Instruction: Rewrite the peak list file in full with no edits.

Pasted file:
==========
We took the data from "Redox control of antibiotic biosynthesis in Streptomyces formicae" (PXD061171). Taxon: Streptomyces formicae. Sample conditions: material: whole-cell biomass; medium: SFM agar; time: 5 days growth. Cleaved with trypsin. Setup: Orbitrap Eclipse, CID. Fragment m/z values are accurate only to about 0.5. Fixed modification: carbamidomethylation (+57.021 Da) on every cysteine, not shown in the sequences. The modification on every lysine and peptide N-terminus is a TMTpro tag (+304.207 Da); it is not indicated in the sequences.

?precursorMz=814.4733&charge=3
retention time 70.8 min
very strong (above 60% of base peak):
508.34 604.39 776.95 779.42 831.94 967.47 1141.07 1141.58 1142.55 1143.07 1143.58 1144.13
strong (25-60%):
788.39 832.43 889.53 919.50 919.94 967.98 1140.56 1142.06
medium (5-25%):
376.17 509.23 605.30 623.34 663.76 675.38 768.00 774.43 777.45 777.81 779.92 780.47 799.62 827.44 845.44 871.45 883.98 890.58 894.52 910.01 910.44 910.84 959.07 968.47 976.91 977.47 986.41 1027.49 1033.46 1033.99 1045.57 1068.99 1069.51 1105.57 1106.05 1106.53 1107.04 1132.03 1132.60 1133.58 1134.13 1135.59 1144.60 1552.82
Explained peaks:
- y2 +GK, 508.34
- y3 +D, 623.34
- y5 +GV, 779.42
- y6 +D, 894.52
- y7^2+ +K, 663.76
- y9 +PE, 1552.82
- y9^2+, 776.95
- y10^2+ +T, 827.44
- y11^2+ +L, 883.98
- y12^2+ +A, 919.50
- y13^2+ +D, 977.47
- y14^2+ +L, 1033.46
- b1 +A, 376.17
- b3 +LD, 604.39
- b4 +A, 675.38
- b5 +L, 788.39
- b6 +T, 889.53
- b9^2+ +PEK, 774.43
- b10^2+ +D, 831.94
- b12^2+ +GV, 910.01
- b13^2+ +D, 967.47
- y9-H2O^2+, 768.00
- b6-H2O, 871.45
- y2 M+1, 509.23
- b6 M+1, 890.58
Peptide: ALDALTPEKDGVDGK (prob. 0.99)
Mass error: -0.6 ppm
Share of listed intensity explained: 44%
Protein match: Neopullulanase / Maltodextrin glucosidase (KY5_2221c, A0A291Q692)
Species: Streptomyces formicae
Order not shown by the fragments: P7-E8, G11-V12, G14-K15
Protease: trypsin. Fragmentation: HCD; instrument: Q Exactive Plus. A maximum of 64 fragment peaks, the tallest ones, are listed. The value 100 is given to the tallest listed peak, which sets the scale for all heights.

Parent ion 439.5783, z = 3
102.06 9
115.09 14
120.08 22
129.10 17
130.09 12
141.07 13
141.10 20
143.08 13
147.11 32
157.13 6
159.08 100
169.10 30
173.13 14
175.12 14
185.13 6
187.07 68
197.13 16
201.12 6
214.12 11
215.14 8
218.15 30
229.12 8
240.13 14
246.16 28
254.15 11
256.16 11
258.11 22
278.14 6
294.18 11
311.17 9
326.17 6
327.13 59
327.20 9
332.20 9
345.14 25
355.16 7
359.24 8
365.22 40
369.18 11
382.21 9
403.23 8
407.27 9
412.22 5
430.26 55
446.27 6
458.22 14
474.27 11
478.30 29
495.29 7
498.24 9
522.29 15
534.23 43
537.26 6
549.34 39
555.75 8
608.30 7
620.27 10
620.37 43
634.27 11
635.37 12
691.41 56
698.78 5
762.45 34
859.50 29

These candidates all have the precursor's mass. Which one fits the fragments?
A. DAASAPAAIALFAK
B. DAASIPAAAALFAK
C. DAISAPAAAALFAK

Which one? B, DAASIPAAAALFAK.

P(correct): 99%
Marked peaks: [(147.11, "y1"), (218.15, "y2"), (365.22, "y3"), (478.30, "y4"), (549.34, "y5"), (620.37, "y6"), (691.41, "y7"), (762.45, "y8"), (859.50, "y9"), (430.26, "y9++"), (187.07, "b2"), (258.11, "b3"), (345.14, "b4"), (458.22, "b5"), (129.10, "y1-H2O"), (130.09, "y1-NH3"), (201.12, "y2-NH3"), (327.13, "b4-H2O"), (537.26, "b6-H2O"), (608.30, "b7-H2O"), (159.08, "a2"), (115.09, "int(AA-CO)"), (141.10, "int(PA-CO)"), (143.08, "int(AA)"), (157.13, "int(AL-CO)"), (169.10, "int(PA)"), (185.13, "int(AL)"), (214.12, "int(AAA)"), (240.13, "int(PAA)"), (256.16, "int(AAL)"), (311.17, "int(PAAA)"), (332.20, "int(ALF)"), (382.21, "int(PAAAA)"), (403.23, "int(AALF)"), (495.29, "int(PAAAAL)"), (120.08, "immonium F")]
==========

We took the data from "Redox control of antibiotic biosynthesis in Streptomyces formicae" (PXD061171). Taxon: Streptomyces formicae. Sample conditions: material: whole-cell biomass; medium: SFM agar; time: 5 days growth. Cleaved with trypsin. Setup: Orbitrap Eclipse, CID. Fragment m/z values are accurate only to about 0.5. Fixed modification: carbamidomethylation (+57.021 Da) on every cysteine, not shown in the sequences. The modification on every lysine and peptide N-terminus is a TMTpro tag (+304.207 Da); it is not indicated in the sequences.

?precursorMz=814.4733&charge=3
retention time 70.8 min
very strong (above 60% of base peak):
508.34 604.39 776.95 779.42 831.94 967.47 1141.07 1141.58 1142.55 1143.07 1143.58 1144.13
strong (25-60%):
788.39 832.43 889.53 919.50 919.94 967.98 1140.56 1142.06
medium (5-25%):
376.17 509.23 605.30 623.34 663.76 675.38 768.00 774.43 777.45 777.81 779.92 780.47 799.62 827.44 845.44 871.45 883.98 890.58 894.52 910.01 910.44 910.84 959.07 968.47 976.91 977.47 986.41 1027.49 1033.46 1033.99 1045.57 1068.99 1069.51 1105.57 1106.05 1106.53 1107.04 1132.03 1132.60 1133.58 1134.13 1135.59 1144.60 1552.82
Explained peaks:
- y2 +GK, 508.34
- y3 +D, 623.34
- y5 +GV, 779.42
- y6 +D, 894.52
- y7^2+ +K, 663.76
- y9 +PE, 1552.82
- y9^2+, 776.95
- y10^2+ +T, 827.44
- y11^2+ +L, 883.98
- y12^2+ +A, 919.50
- y13^2+ +D, 977.47
- y14^2+ +L, 1033.46
- b1 +A, 376.17
- b3 +LD, 604.39
- b4 +A, 675.38
- b5 +L, 788.39
- b6 +T, 889.53
- b9^2+ +PEK, 774.43
- b10^2+ +D, 831.94
- b12^2+ +GV, 910.01
- b13^2+ +D, 967.47
- y9-H2O^2+, 768.00
- b6-H2O, 871.45
- y2 M+1, 509.23
- b6 M+1, 890.58
Peptide: ALDALTPEKDGVDGK (prob. 0.99)
Mass error: -0.6 ppm
Share of listed intensity explained: 44%
Protein match: Neopullulanase / Maltodextrin glucosidase (KY5_2221c, A0A291Q692)
Species: Streptomyces formicae
Order not shown by the fragments: P7-E8, G11-V12, G14-K15
Protease: trypsin. Fragmentation: HCD; instrument: Q Exactive Plus. A maximum of 64 fragment peaks, the tallest ones, are listed. The value 100 is given to the tallest listed peak, which sets the scale for all heights.

Parent ion 439.5783, z = 3
102.06 9
115.09 14
120.08 22
129.10 17
130.09 12
141.07 13
141.10 20
143.08 13
147.11 32
157.13 6
159.08 100
169.10 30
173.13 14
175.12 14
185.13 6
187.07 68
197.13 16
201.12 6
214.12 11
215.14 8
218.15 30
229.12 8
240.13 14
246.16 28
254.15 11
256.16 11
258.11 22
278.14 6
294.18 11
311.17 9
326.17 6
327.13 59
327.20 9
332.20 9
345.14 25
355.16 7
359.24 8
365.22 40
369.18 11
382.21 9
403.23 8
407.27 9
412.22 5
430.26 55
446.27 6
458.22 14
474.27 11
478.30 29
495.29 7
498.24 9
522.29 15
534.23 43
537.26 6
549.34 39
555.75 8
608.30 7
620.27 10
620.37 43
634.27 11
635.37 12
691.41 56
698.78 5
762.45 34
859.50 29

These candidates all have the precursor's mass. Which one fits the fragments?
A. DAASAPAAIALFAK
B. DAASIPAAAALFAK
C. DAISAPAAAALFAK

Which one? B, DAASIPAAAALFAK.

P(correct): 99%
Marked peaks: [(147.11, "y1"), (218.15, "y2"), (365.22, "y3"), (478.30, "y4"), (549.34, "y5"), (620.37, "y6"), (691.41, "y7"), (762.45, "y8"), (859.50, "y9"), (430.26, "y9++"), (187.07, "b2"), (258.11, "b3"), (345.14, "b4"), (458.22, "b5"), (129.10, "y1-H2O"), (130.09, "y1-NH3"), (201.12, "y2-NH3"), (327.13, "b4-H2O"), (537.26, "b6-H2O"), (608.30, "b7-H2O"), (159.08, "a2"), (115.09, "int(AA-CO)"), (141.10, "int(PA-CO)"), (143.08, "int(AA)"), (157.13, "int(AL-CO)"), (169.10, "int(PA)"), (185.13, "int(AL)"), (214.12, "int(AAA)"), (240.13, "int(PAA)"), (256.16, "int(AAL)"), (311.17, "int(PAAA)"), (332.20, "int(ALF)"), (382.21, "int(PAAAA)"), (403.23, "int(AALF)"), (495.29, "int(PAAAAL)"), (120.08, "immonium F")]